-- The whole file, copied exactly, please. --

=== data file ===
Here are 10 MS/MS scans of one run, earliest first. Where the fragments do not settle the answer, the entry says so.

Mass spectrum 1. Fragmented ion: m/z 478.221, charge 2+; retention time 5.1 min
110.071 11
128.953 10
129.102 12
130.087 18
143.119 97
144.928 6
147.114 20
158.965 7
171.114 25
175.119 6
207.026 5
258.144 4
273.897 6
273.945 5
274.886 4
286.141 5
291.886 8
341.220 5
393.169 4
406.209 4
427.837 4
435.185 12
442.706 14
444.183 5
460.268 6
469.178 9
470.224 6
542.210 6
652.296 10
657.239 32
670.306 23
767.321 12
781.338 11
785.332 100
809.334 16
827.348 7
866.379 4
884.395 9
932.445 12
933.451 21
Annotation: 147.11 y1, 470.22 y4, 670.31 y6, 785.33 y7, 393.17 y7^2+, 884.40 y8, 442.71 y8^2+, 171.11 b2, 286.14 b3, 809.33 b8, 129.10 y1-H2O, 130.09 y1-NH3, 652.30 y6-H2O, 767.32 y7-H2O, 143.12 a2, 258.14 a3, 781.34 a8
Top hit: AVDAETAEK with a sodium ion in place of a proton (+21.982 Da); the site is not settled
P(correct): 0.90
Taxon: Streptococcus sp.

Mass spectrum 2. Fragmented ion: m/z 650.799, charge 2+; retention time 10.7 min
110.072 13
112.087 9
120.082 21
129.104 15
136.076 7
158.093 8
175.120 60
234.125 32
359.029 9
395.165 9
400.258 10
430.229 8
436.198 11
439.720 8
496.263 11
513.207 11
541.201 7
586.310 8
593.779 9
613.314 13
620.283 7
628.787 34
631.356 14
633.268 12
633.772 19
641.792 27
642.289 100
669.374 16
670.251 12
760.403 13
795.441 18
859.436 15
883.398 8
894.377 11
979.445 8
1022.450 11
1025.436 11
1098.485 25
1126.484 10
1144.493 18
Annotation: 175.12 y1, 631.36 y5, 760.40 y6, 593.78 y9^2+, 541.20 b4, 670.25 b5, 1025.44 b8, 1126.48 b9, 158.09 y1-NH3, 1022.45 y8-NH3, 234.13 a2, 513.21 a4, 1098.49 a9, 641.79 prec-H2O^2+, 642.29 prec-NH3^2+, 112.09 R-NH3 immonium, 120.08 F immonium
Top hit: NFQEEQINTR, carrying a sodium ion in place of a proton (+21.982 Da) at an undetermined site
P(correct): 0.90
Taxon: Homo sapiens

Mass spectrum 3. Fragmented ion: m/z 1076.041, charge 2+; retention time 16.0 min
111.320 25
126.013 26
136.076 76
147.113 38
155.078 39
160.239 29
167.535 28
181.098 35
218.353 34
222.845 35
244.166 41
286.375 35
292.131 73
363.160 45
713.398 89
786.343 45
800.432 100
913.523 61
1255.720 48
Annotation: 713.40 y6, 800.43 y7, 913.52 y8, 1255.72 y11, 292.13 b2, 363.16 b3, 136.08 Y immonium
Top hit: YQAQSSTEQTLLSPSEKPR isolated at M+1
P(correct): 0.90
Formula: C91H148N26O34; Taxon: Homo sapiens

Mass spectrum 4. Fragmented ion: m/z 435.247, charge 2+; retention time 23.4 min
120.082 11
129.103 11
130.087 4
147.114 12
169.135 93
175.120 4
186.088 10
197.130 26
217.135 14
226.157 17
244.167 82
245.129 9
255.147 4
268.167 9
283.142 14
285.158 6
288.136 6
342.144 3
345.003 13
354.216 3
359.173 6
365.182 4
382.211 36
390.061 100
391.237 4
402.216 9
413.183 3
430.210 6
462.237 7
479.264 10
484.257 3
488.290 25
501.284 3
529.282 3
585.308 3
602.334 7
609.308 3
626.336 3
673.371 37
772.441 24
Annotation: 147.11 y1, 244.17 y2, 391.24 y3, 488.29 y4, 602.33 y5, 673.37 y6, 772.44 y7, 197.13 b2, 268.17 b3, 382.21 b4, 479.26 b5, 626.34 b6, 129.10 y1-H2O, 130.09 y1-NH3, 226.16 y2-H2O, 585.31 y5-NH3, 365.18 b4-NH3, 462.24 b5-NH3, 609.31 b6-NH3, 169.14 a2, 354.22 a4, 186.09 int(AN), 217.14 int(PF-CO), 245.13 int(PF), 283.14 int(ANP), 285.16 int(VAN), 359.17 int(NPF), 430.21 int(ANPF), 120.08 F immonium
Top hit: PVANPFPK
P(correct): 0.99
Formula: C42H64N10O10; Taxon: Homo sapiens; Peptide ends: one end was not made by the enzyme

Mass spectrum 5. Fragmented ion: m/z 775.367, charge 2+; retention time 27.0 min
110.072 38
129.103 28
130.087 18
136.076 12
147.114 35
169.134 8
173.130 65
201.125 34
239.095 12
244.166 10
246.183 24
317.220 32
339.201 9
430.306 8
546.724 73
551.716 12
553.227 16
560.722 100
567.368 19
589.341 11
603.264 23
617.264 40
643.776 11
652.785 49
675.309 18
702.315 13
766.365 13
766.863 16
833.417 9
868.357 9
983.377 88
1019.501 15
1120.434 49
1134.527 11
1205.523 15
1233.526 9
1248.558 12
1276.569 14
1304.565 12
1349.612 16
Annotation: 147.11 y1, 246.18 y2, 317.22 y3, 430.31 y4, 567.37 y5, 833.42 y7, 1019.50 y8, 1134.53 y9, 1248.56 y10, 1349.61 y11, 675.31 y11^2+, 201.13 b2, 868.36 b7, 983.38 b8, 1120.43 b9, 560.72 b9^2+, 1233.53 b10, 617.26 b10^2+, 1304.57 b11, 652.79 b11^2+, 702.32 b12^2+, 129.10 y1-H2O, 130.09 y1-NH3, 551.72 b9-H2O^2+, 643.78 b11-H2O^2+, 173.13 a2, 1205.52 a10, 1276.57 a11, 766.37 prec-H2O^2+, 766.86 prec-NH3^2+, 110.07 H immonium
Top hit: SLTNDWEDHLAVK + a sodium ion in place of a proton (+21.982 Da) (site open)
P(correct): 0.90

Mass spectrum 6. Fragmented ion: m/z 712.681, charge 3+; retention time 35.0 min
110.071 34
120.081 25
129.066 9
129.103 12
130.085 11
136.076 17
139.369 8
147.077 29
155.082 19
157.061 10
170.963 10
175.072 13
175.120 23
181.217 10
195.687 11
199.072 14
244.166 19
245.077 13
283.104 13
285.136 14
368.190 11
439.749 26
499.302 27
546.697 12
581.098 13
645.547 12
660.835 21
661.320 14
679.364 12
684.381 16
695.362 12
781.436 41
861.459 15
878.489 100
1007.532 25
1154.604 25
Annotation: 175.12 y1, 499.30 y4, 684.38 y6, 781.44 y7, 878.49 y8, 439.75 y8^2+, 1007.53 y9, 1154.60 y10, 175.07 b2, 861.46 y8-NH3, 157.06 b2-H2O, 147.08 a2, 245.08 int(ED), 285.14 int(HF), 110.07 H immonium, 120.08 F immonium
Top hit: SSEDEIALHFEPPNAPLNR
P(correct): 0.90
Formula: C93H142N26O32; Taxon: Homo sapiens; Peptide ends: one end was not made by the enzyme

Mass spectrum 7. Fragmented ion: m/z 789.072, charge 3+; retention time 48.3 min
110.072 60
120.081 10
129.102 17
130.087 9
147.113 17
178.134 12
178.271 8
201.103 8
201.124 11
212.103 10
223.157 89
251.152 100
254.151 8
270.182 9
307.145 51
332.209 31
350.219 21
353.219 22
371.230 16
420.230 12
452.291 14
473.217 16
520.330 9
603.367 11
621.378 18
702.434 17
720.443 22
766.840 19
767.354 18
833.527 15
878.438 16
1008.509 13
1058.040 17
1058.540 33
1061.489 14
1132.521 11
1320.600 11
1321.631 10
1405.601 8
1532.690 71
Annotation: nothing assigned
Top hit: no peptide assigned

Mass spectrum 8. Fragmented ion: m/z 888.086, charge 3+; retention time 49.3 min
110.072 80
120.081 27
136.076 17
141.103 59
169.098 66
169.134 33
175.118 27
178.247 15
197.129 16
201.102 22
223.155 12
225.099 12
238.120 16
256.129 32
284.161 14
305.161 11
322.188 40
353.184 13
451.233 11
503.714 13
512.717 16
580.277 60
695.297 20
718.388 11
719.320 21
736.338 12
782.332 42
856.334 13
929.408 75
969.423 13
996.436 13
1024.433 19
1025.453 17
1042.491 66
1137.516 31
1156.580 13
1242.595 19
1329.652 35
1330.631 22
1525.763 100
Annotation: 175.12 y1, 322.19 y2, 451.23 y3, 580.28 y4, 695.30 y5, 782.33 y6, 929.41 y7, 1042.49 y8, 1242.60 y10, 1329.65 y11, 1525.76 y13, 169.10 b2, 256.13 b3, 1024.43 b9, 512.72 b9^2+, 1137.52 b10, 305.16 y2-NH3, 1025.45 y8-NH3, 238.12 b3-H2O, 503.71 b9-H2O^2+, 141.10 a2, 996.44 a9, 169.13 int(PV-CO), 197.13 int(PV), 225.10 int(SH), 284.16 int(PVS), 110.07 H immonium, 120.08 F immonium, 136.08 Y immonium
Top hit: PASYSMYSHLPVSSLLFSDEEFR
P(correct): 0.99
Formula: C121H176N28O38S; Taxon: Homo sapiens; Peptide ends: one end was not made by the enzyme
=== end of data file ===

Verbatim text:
Here are 10 MS/MS scans of one run, earliest first. Where the fragments do not settle the answer, the entry says so.

Mass spectrum 1. Fragmented ion: m/z 478.221, charge 2+; retention time 5.1 min
110.071 11
128.953 10
129.102 12
130.087 18
143.119 97
144.928 6
147.114 20
158.965 7
171.114 25
175.119 6
207.026 5
258.144 4
273.897 6
273.945 5
274.886 4
286.141 5
291.886 8
341.220 5
393.169 4
406.209 4
427.837 4
435.185 12
442.706 14
444.183 5
460.268 6
469.178 9
470.224 6
542.210 6
652.296 10
657.239 32
670.306 23
767.321 12
781.338 11
785.332 100
809.334 16
827.348 7
866.379 4
884.395 9
932.445 12
933.451 21
Annotation: 147.11 y1, 470.22 y4, 670.31 y6, 785.33 y7, 393.17 y7^2+, 884.40 y8, 442.71 y8^2+, 171.11 b2, 286.14 b3, 809.33 b8, 129.10 y1-H2O, 130.09 y1-NH3, 652.30 y6-H2O, 767.32 y7-H2O, 143.12 a2, 258.14 a3, 781.34 a8
Top hit: AVDAETAEK with a sodium ion in place of a proton (+21.982 Da); the site is not settled
P(correct): 0.90
Taxon: Streptococcus sp.

Mass spectrum 2. Fragmented ion: m/z 650.799, charge 2+; retention time 10.7 min
110.072 13
112.087 9
120.082 21
129.104 15
136.076 7
158.093 8
175.120 60
234.125 32
359.029 9
395.165 9
400.258 10
430.229 8
436.198 11
439.720 8
496.263 11
513.207 11
541.201 7
586.310 8
593.779 9
613.314 13
620.283 7
628.787 34
631.356 14
633.268 12
633.772 19
641.792 27
642.289 100
669.374 16
670.251 12
760.403 13
795.441 18
859.436 15
883.398 8
894.377 11
979.445 8
1022.450 11
1025.436 11
1098.485 25
1126.484 10
1144.493 18
Annotation: 175.12 y1, 631.36 y5, 760.40 y6, 593.78 y9^2+, 541.20 b4, 670.25 b5, 1025.44 b8, 1126.48 b9, 158.09 y1-NH3, 1022.45 y8-NH3, 234.13 a2, 513.21 a4, 1098.49 a9, 641.79 prec-H2O^2+, 642.29 prec-NH3^2+, 112.09 R-NH3 immonium, 120.08 F immonium
Top hit: NFQEEQINTR, carrying a sodium ion in place of a proton (+21.982 Da) at an undetermined site
P(correct): 0.90
Taxon: Homo sapiens

Mass spectrum 3. Fragmented ion: m/z 1076.041, charge 2+; retention time 16.0 min
111.320 25
126.013 26
136.076 76
147.113 38
155.078 39
160.239 29
167.535 28
181.098 35
218.353 34
222.845 35
244.166 41
286.375 35
292.131 73
363.160 45
713.398 89
786.343 45
800.432 100
913.523 61
1255.720 48
Annotation: 713.40 y6, 800.43 y7, 913.52 y8, 1255.72 y11, 292.13 b2, 363.16 b3, 136.08 Y immonium
Top hit: YQAQSSTEQTLLSPSEKPR isolated at M+1
P(correct): 0.90
Formula: C91H148N26O34; Taxon: Homo sapiens

Mass spectrum 4. Fragmented ion: m/z 435.247, charge 2+; retention time 23.4 min
120.082 11
129.103 11
130.087 4
147.114 12
169.135 93
175.120 4
186.088 10
197.130 26
217.135 14
226.157 17
244.167 82
245.129 9
255.147 4
268.167 9
283.142 14
285.158 6
288.136 6
342.144 3
345.003 13
354.216 3
359.173 6
365.182 4
382.211 36
390.061 100
391.237 4
402.216 9
413.183 3
430.210 6
462.237 7
479.264 10
484.257 3
488.290 25
501.284 3
529.282 3
585.308 3
602.334 7
609.308 3
626.336 3
673.371 37
772.441 24
Annotation: 147.11 y1, 244.17 y2, 391.24 y3, 488.29 y4, 602.33 y5, 673.37 y6, 772.44 y7, 197.13 b2, 268.17 b3, 382.21 b4, 479.26 b5, 626.34 b6, 129.10 y1-H2O, 130.09 y1-NH3, 226.16 y2-H2O, 585.31 y5-NH3, 365.18 b4-NH3, 462.24 b5-NH3, 609.31 b6-NH3, 169.14 a2, 354.22 a4, 186.09 int(AN), 217.14 int(PF-CO), 245.13 int(PF), 283.14 int(ANP), 285.16 int(VAN), 359.17 int(NPF), 430.21 int(ANPF), 120.08 F immonium
Top hit: PVANPFPK
P(correct): 0.99
Formula: C42H64N10O10; Taxon: Homo sapiens; Peptide ends: one end was not made by the enzyme

Mass spectrum 5. Fragmented ion: m/z 775.367, charge 2+; retention time 27.0 min
110.072 38
129.103 28
130.087 18
136.076 12
147.114 35
169.134 8
173.130 65
201.125 34
239.095 12
244.166 10
246.183 24
317.220 32
339.201 9
430.306 8
546.724 73
551.716 12
553.227 16
560.722 100
567.368 19
589.341 11
603.264 23
617.264 40
643.776 11
652.785 49
675.309 18
702.315 13
766.365 13
766.863 16
833.417 9
868.357 9
983.377 88
1019.501 15
1120.434 49
1134.527 11
1205.523 15
1233.526 9
1248.558 12
1276.569 14
1304.565 12
1349.612 16
Annotation: 147.11 y1, 246.18 y2, 317.22 y3, 430.31 y4, 567.37 y5, 833.42 y7, 1019.50 y8, 1134.53 y9, 1248.56 y10, 1349.61 y11, 675.31 y11^2+, 201.13 b2, 868.36 b7, 983.38 b8, 1120.43 b9, 560.72 b9^2+, 1233.53 b10, 617.26 b10^2+, 1304.57 b11, 652.79 b11^2+, 702.32 b12^2+, 129.10 y1-H2O, 130.09 y1-NH3, 551.72 b9-H2O^2+, 643.78 b11-H2O^2+, 173.13 a2, 1205.52 a10, 1276.57 a11, 766.37 prec-H2O^2+, 766.86 prec-NH3^2+, 110.07 H immonium
Top hit: SLTNDWEDHLAVK + a sodium ion in place of a proton (+21.982 Da) (site open)
P(correct): 0.90

Mass spectrum 6. Fragmented ion: m/z 712.681, charge 3+; retention time 35.0 min
110.071 34
120.081 25
129.066 9
129.103 12
130.085 11
136.076 17
139.369 8
147.077 29
155.082 19
157.061 10
170.963 10
175.072 13
175.120 23
181.217 10
195.687 11
199.072 14
244.166 19
245.077 13
283.104 13
285.136 14
368.190 11
439.749 26
499.302 27
546.697 12
581.098 13
645.547 12
660.835 21
661.320 14
679.364 12
684.381 16
695.362 12
781.436 41
861.459 15
878.489 100
1007.532 25
1154.604 25
Annotation: 175.12 y1, 499.30 y4, 684.38 y6, 781.44 y7, 878.49 y8, 439.75 y8^2+, 1007.53 y9, 1154.60 y10, 175.07 b2, 861.46 y8-NH3, 157.06 b2-H2O, 147.08 a2, 245.08 int(ED), 285.14 int(HF), 110.07 H immonium, 120.08 F immonium
Top hit: SSEDEIALHFEPPNAPLNR
P(correct): 0.90
Formula: C93H142N26O32; Taxon: Homo sapiens; Peptide ends: one end was not made by the enzyme

Mass spectrum 7. Fragmented ion: m/z 789.072, charge 3+; retention time 48.3 min
110.072 60
120.081 10
129.102 17
130.087 9
147.113 17
178.134 12
178.271 8
201.103 8
201.124 11
212.103 10
223.157 89
251.152 100
254.151 8
270.182 9
307.145 51
332.209 31
350.219 21
353.219 22
371.230 16
420.230 12
452.291 14
473.217 16
520.330 9
603.367 11
621.378 18
702.434 17
720.443 22
766.840 19
767.354 18
833.527 15
878.438 16
1008.509 13
1058.040 17
1058.540 33
1061.489 14
1132.521 11
1320.600 11
1321.631 10
1405.601 8
1532.690 71
Annotation: nothing assigned
Top hit: no peptide assigned

Mass spectrum 8. Fragmented ion: m/z 888.086, charge 3+; retention time 49.3 min
110.072 80
120.081 27
136.076 17
141.103 59
169.098 66
169.134 33
175.118 27
178.247 15
197.129 16
201.102 22
223.155 12
225.099 12
238.120 16
256.129 32
284.161 14
305.161 11
322.188 40
353.184 13
451.233 11
503.714 13
512.717 16
580.277 60
695.297 20
718.388 11
719.320 21
736.338 12
782.332 42
856.334 13
929.408 75
969.423 13
996.436 13
1024.433 19
1025.453 17
1042.491 66
1137.516 31
1156.580 13
1242.595 19
1329.652 35
1330.631 22
1525.763 100
Annotation: 175.12 y1, 322.19 y2, 451.23 y3, 580.28 y4, 695.30 y5, 782.33 y6, 929.41 y7, 1042.49 y8, 1242.60 y10, 1329.65 y11, 1525.76 y13, 169.10 b2, 256.13 b3, 1024.43 b9, 512.72 b9^2+, 1137.52 b10, 305.16 y2-NH3, 1025.45 y8-NH3, 238.12 b3-H2O, 503.71 b9-H2O^2+, 141.10 a2, 996.44 a9, 169.13 int(PV-CO), 197.13 int(PV), 225.10 int(SH), 284.16 int(PVS), 110.07 H immonium, 120.08 F immonium, 136.08 Y immonium
Top hit: PASYSMYSHLPVSSLLFSDEEFR
P(correct): 0.99
Formula: C121H176N28O38S; Taxon: Homo sapiens; Peptide ends: one end was not made by the enzyme